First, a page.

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How can I get Coop/Condo Approval?

Provided by:  Jennifer Kirschenbaum, Esq.

November 16, 2017

 

Question:

Hi Jennifer

I own my Coop/Condo office and I am having trouble getting approvals from the Board, what are my options? 

thanks, 
Dr. K 

Answer: 

So tough to get approval sometimes.   I've asked Jodi Perlman, Esq. to comment for us - Jodi is an experienced member of our Healthcare, Corporate and Real Estate departments.  To follow up on this question direct with Jodi, email or call her at JPerlman@kirschenbaumesq.com or (516) 747-6700 x. 326.  

Provided by Jodi - 

Your Condominium or Cooperative Board (“Board”) is made up of fellow resident volunteers who have an interest in protecting the Building.  Board members are required to act reasonably, prudently, and in the best interests of the Building, and to avoid conflicts of interest.   Their primary concern is to maintain the property as a whole and your individual unit is secondary to the welfare of the Building.  In considering an application for approval of your renovations, the Board’s main concerns are structural integrity of the Building, and noise.  

That being said, the best way to obtain Board approval for your alterations is to be thorough, organized, knowledgeable, patient and kind to those involved.  In undertaking your project, we would recommend that you follow the steps below.

1.    Alterations Agreement and Application.  Contact the managing agent for your Building to let them know you plan to perform alterations and request the alteration agreement (including the application) and Building rules and regulations.  Alterations Agreements vary by building, but generally detail the scope of work permitted, how the work can be performed, fees you can be expected to pay for the application, approval and construction phases of the project, legal ramifications and indemnification, and insurance coverage requirements.  Often, the Building rules and regulations will include restrictions on days, times, or even months during which renovations can be performed.  There may also be restrictions on use of elevator and staff or the number of alteration projects that can occur at any given time, and timelines for completion with penalties for delays.  Thus, planning ahead is important. The managing agent will work with you and the Board to assist with and, hopefully, facilitate the approval process.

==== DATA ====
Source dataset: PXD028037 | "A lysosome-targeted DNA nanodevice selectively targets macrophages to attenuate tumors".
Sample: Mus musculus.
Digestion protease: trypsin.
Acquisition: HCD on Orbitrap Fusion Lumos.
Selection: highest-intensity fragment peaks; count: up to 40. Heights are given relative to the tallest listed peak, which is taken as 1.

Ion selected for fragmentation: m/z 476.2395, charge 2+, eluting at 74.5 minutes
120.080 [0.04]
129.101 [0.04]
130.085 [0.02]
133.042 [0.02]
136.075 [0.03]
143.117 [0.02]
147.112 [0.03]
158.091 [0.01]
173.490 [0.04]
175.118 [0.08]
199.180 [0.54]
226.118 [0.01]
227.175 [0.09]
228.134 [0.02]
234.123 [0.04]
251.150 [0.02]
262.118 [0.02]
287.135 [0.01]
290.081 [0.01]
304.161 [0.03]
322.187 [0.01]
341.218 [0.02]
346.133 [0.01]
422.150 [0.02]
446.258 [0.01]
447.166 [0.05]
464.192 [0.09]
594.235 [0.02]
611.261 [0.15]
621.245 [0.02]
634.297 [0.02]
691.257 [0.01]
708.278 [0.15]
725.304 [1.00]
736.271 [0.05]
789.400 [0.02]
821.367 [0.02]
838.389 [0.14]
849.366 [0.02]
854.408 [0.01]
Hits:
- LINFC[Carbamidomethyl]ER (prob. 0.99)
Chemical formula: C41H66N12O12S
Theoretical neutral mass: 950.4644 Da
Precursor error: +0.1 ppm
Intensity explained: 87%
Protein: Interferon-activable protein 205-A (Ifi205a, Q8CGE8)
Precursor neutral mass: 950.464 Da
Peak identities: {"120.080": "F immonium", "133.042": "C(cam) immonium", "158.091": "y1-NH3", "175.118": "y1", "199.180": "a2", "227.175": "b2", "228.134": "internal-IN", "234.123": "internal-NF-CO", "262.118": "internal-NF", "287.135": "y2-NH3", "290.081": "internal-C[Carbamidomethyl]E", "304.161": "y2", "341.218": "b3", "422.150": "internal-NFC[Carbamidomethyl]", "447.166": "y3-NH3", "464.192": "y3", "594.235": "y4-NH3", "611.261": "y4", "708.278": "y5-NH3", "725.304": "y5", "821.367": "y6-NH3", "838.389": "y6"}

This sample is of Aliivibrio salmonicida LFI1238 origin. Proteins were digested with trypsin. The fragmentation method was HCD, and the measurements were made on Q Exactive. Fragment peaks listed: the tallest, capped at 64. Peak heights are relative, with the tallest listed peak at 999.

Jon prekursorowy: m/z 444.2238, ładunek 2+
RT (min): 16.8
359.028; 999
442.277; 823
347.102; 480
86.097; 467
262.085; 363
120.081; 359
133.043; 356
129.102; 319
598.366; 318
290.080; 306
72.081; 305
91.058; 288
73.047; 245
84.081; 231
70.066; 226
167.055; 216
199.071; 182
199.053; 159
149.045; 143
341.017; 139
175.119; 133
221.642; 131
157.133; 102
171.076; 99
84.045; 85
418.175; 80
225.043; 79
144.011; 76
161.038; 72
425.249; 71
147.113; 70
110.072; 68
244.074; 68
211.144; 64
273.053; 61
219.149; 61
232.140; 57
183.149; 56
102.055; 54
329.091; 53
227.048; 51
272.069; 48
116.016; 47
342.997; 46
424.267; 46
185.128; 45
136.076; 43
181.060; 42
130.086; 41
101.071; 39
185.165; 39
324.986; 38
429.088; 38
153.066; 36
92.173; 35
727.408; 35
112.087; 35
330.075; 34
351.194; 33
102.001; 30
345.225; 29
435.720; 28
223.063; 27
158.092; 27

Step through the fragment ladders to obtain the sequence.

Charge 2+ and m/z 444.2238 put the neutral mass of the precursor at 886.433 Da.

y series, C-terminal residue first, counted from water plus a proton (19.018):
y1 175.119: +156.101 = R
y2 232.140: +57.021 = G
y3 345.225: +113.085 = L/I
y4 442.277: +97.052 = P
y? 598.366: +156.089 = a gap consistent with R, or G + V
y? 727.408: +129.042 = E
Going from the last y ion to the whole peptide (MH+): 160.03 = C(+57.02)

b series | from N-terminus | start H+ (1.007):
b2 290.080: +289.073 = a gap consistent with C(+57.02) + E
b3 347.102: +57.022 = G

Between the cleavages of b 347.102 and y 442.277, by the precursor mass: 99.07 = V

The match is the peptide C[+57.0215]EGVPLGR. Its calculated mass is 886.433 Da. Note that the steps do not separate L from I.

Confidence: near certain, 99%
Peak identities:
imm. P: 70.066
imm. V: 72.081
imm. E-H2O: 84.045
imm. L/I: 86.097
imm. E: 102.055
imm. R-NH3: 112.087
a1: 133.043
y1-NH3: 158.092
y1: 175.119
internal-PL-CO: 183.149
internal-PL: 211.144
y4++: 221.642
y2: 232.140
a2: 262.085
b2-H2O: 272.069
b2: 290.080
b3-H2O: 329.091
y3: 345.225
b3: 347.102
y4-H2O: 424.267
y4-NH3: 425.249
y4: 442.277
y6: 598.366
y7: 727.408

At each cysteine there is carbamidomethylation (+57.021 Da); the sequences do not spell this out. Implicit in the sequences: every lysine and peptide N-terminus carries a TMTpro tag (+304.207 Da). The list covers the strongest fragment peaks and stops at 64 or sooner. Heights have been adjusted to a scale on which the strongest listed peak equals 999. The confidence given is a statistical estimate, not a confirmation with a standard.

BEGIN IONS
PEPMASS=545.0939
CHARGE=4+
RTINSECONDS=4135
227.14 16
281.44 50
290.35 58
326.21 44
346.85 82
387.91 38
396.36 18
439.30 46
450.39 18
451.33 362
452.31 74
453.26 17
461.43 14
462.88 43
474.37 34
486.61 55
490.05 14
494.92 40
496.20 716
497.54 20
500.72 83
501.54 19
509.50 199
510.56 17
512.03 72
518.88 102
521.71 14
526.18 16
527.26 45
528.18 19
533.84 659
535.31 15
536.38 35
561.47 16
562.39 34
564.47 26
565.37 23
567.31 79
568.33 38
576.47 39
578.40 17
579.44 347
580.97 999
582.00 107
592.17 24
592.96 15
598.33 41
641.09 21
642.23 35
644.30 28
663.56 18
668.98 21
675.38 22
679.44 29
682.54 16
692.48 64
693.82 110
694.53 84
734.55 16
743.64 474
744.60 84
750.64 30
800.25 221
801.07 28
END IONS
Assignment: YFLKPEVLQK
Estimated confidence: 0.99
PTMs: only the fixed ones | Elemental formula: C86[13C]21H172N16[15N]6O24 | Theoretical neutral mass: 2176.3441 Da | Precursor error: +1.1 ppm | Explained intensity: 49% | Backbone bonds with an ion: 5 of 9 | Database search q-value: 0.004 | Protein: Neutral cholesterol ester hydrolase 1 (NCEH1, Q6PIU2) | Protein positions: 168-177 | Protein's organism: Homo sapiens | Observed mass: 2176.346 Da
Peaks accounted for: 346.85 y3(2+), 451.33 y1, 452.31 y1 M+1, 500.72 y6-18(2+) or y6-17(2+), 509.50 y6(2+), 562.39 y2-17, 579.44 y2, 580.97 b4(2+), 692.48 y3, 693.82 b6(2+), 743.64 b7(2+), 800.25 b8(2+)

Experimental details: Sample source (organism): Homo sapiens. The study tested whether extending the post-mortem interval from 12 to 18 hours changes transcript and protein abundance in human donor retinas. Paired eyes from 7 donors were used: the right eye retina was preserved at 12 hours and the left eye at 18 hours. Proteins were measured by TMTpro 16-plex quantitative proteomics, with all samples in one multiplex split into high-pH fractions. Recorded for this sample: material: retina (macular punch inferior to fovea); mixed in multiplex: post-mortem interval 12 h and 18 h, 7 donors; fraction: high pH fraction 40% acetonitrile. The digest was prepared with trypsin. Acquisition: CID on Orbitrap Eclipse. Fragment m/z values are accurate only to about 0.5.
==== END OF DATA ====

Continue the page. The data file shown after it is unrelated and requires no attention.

2.    Architects and Contractors.  

a.     If your work will require a permit from the Building Department, then you will need to hire an architect and engineer to draw up plans. You can ask other residents in the Building, the Building Superintendent, or even the managing agent for recommendations of architects who have successfully worked in the Building, as having an architect who is familiar with your Building structure, rules and regulations would put you slightly ahead of the game.  Do check references and make sure you are compatible with the architect you choose as he or she will be instrumental in the Board approval process.  Once you submit your plans, the Building’s architect will review the plans (at your cost) and, most likely, there will be some back and forth with some questions and revisions to the plans.